Wolves in Surprising Locations

By: Edwin Wollert / Education Coordinator / Wolf Song of Alaska

Did you know?

That wolves did, and still do, live throughout the Northern Hemisphere?

When people think of wolves and their environments, they typically think of arctic locales, or open tundra, or places largely removed from human interference. And yet, when we examine wolf distribution maps, both past and present, we may be startled to learn that wolves are the most geographically distributed wild mammals!

We indeed have a healthy population here in Alaska (fluctuating annually between roughly 5,000 and 8,000 statewide). And many people already know that Russia and Canada have the world's largest wolf populations (estimated at roughly 90,000 and 60,000, respectively). But who's thought about wolves in China? Or Spain? How about Israel, or Saudi Arabia? All these countries and more have viable wolf populations. Part of the overall question to consider here is not whether wolves can and do live near humans, but whether humans are willing to live near wolves. And in some places throughout the world, there are humans who like having wolves nearby.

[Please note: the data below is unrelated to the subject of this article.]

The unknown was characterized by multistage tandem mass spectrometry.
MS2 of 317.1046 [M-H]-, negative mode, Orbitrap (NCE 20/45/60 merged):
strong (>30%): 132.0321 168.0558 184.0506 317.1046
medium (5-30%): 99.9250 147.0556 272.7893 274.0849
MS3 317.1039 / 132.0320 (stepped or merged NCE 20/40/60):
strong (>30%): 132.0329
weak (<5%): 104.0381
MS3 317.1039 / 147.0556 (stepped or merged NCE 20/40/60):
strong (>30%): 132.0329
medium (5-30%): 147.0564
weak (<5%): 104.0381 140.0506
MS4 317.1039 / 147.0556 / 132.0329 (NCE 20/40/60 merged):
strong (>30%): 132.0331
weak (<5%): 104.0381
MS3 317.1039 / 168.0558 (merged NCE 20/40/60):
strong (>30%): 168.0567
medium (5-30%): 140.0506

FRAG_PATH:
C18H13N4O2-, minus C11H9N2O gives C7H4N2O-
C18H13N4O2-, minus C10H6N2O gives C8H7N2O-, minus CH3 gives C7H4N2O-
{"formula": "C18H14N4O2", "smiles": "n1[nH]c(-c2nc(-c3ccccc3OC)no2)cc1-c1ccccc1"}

The Iberian Peninsula, for example, has seen a marked increase in wolf population; Spain and Portugal together now have an estimated 2,000. Poland reportedly has about 8,000 wolves, the largest European population. Germany and Italy have also seen recent increases. Remember that wolves are extremely adaptable and exceptionally intelligent; they can live just about anywhere. And in all these places, there is a mix of wolf-haters and wolf-educators seeking to inform the local human populace that predators are a healthy and necessary addition to every ecosystem.

And what about those Chinese wolves? Sure enough, China still has at least several hundred, as does the northernmost of the main Japanese islands, Hokkaido. Mongolia, bordering Russia, also has a large population, estimated at 30,000.

Perhaps the biggest surprise will be the region of the Middle East. Israel really does have a few hundred wild wolves left. So does Saudi Arabia, and even Ethiopia. Egypt reportedly is down to just a few dozen, and along with Ethiopia, are the only nations in Africa to contain the species. When they are not being actively exterminated, wolves can thrive; they just need to find food, and being opportunistic and clever hunters, they can manage quite well.